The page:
We give our maiser money, but forget that tzedakah also encompasses gemilas chasodim. We have changed our diet from praise and pride in our fellow Jews to loshon horah and competitive put downs and dissensions between sects. We forgot what it means “kol yisroel areivim zeh la zeh” and have taken it to mean WE have the right to judge others, correct them, humiliate them, and show them how wrong they are.

        And at the worst scenario which we are currently experiencing we are told to follow our gedolim like blind mice even though they are causing tremendous chilul hashem and agmas nefesh as shown here in this article by allowing children to be forced off the derech and by referring to victims of sexual abuse as bloggers, picketers, and presumptuous promoters who think they know what is best for k’lal yisroel; noch a potch in punim.

        Ruchie, welcome to my world!! I have been doing this for 7 years now. Over the past few weeks alone, right here on VIN I have been called Jew hater, chareidei hater, daas torah hater, etc. I was told to go back to where I came from as if it was up to that individual to tell Hashem it was my time to go!

        I have also never met a “bad” kid; only kids with bad problems. B”H I have tremendous nachas from all the children that walked through my life. Some for the simple fact that they are still alive and that alone breeds hope. Others because they have become our extended family. So hang in there! Hatzlocha Rabah. if you need me please contact me at

        • Your continuing Gedolim bashing is a disgrace.

          What is your connection with the Kids Count Foundation of Texas?

          Where do you come off making these sweeping pronouncements about what Klal Yisroel should do?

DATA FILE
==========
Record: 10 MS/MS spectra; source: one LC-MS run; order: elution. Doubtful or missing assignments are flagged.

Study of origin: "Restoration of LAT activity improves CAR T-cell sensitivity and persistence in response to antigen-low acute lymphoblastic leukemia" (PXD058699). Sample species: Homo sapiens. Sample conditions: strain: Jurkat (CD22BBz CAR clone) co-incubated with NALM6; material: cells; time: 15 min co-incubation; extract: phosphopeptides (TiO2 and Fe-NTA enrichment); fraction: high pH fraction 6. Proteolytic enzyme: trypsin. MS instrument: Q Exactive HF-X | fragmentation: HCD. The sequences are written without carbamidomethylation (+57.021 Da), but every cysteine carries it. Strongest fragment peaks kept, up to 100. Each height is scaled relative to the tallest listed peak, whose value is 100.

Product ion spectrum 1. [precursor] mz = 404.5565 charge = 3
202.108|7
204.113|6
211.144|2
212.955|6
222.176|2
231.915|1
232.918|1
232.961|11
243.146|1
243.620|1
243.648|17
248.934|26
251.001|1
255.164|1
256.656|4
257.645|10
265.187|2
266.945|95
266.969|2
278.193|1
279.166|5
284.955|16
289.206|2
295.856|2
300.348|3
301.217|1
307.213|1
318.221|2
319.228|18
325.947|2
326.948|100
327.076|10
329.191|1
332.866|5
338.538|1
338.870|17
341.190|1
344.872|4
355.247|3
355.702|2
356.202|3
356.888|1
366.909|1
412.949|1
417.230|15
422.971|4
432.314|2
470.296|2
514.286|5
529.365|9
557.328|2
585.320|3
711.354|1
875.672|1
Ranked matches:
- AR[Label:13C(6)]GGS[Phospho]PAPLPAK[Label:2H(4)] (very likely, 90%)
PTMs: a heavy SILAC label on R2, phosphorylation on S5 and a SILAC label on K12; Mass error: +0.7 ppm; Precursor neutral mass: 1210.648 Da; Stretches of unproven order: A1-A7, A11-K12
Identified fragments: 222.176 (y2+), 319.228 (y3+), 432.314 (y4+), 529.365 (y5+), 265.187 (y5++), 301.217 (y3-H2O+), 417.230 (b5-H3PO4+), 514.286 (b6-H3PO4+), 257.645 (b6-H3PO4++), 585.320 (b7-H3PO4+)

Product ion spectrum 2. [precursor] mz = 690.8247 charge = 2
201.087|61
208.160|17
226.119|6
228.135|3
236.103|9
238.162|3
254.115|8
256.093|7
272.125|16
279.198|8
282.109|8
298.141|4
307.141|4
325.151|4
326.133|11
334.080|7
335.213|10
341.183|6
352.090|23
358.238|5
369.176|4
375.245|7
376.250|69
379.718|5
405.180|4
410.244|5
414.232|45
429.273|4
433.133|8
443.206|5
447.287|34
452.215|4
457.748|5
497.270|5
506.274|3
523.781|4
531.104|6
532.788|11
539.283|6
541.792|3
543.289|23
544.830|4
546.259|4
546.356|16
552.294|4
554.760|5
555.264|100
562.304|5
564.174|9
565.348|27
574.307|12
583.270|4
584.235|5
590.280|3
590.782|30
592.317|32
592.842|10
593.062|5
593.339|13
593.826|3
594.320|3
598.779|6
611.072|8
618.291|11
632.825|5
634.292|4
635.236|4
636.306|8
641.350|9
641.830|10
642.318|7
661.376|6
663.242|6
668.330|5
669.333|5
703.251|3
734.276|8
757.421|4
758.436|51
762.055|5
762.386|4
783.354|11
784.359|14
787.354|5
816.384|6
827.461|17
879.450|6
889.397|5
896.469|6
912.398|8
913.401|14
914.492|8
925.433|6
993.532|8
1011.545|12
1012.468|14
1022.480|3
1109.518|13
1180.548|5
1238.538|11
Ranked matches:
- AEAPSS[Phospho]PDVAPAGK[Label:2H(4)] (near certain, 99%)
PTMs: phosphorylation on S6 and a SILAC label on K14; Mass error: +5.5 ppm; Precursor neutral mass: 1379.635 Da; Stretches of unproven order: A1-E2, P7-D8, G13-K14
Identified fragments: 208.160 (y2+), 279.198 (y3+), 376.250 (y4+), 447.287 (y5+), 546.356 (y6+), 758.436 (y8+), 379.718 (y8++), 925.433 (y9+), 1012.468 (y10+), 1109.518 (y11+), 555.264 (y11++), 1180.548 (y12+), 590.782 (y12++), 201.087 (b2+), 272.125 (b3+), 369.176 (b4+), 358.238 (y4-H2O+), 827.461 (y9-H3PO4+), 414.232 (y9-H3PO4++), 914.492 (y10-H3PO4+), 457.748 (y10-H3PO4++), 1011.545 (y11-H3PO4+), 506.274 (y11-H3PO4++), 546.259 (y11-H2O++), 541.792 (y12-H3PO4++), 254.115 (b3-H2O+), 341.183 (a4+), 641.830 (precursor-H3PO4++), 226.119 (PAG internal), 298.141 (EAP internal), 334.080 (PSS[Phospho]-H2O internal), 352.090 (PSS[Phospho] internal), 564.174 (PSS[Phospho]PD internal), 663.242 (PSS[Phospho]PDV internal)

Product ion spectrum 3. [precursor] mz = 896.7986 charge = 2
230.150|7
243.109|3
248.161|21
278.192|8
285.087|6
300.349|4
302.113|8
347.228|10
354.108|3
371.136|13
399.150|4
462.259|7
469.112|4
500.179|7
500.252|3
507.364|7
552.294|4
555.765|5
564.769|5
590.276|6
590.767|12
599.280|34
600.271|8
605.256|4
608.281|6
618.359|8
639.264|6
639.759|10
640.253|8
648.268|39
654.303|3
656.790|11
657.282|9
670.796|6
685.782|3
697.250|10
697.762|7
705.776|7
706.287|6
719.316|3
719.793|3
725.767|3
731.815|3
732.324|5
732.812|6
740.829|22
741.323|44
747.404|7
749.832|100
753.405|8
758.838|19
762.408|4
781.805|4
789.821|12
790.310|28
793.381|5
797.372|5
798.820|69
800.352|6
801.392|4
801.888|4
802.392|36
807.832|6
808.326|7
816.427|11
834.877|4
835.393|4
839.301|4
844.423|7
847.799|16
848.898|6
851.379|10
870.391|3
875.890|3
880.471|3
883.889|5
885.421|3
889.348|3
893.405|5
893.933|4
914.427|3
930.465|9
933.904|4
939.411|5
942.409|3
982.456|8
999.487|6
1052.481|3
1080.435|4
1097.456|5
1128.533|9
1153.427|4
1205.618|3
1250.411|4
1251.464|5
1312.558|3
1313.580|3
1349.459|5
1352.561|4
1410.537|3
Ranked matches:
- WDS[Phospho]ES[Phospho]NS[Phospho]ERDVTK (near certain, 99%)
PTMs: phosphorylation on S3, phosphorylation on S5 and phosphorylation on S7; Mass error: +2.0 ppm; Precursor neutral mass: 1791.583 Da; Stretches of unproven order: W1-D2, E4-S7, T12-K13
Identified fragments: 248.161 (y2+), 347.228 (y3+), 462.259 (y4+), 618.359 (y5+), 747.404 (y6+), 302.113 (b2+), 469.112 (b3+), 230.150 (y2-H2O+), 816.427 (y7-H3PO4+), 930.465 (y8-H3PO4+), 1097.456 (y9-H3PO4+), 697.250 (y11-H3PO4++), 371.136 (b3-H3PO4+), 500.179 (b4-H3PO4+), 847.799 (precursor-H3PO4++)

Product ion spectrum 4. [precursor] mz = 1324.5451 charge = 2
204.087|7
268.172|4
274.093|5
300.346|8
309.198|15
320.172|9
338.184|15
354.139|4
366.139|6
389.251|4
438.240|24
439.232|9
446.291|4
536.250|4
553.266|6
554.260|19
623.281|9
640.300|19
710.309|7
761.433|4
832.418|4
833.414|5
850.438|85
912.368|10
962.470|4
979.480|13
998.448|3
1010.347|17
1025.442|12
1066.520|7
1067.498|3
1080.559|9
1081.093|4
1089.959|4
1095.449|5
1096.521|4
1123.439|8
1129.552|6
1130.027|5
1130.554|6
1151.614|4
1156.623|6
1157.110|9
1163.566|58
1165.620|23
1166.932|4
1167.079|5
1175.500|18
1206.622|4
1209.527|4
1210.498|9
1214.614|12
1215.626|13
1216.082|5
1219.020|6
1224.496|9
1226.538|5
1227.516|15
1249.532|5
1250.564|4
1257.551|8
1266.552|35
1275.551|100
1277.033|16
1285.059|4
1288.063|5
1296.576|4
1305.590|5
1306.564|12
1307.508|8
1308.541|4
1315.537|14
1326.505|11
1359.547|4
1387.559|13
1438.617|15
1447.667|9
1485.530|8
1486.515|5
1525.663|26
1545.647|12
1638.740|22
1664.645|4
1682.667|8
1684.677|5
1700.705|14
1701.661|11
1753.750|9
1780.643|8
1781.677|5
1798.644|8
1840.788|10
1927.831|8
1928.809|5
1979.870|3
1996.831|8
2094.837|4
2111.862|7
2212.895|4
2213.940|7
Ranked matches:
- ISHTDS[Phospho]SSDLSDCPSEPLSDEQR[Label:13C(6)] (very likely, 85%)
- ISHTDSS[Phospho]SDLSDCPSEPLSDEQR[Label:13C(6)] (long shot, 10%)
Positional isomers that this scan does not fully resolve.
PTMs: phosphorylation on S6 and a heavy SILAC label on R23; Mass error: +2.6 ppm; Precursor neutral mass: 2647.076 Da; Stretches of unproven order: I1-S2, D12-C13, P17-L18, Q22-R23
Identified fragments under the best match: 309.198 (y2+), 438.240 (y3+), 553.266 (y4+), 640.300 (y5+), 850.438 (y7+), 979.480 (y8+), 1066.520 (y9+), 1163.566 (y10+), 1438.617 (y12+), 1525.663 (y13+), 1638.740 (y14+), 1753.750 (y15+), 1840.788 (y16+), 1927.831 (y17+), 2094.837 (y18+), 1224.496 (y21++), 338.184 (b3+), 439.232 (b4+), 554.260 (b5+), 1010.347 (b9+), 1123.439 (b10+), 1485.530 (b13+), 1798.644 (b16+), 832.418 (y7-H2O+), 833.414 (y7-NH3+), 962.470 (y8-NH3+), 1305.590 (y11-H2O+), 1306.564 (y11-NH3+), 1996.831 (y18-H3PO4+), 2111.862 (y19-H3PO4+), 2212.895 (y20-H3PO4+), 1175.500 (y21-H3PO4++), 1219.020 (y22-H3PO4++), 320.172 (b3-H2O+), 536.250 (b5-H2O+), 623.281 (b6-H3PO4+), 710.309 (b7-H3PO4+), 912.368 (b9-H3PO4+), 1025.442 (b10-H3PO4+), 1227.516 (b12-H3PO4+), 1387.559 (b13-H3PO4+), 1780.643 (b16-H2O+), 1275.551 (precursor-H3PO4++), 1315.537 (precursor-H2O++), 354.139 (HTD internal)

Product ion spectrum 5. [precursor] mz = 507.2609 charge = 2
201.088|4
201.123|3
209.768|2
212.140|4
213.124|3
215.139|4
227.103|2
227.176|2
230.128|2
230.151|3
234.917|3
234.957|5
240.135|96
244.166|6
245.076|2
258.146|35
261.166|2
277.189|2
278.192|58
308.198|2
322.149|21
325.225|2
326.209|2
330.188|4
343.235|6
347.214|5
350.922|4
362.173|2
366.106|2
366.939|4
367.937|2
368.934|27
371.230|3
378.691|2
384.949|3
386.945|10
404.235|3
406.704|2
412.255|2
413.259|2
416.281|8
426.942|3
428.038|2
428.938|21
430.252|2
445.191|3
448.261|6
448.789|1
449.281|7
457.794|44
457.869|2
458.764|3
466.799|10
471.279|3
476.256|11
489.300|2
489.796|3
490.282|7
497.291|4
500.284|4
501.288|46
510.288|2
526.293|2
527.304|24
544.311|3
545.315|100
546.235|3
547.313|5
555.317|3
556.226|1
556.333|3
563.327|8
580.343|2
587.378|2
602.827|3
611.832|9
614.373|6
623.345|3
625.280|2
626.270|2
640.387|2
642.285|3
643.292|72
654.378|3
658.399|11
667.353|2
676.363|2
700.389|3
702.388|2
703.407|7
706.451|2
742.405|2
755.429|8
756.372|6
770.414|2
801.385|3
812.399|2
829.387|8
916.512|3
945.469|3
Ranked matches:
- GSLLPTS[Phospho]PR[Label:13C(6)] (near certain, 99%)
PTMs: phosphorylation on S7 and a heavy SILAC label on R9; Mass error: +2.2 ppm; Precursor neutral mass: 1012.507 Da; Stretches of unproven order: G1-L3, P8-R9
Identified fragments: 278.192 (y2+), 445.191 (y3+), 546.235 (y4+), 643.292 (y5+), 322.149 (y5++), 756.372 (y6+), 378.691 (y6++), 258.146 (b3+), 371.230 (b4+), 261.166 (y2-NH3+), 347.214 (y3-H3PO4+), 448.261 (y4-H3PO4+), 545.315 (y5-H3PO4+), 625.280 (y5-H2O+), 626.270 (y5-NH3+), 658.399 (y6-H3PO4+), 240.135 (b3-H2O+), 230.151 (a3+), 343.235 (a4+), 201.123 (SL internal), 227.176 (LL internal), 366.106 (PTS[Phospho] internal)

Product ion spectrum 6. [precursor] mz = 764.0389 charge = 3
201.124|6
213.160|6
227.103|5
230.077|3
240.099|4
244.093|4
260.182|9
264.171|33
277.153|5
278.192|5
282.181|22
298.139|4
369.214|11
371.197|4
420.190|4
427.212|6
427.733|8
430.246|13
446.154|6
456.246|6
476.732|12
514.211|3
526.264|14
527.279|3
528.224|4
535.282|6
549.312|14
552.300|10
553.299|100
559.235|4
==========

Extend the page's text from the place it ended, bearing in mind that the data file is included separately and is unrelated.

Rabbi Lipner indicated that the majority of professionals involved in this issue feel that the primary cause of the problem is the abuse of some form whether sexual or not of the person going off. If there is a need to change the basic derech of Yiddishkeit, I would look to the Gedolim to direct me.

          We should follow the Gedolim like blind sheep because they are the ainay haaidah, the eyes of the people. Who then should we follow, social workers who are emotionally affected by the sad events?

    8. I completely disagree with Ms. Freier assessment. Unfortunately her article tackles the symptoms and not the disease. The reason why many “Off the Derech” (OTD) groups have become popular is because they are not afraid to introduce dialogue. I firmly believe if Ba’al Shem Tov would try to introduce Chassidus today and not 200 years ago, he would be ostracized and thrown out of the frum community he was in (Monsey/Boro Park, etc). The question she should be tackling is why orthodoxy is moving so much to the right and leaving no room for centrism.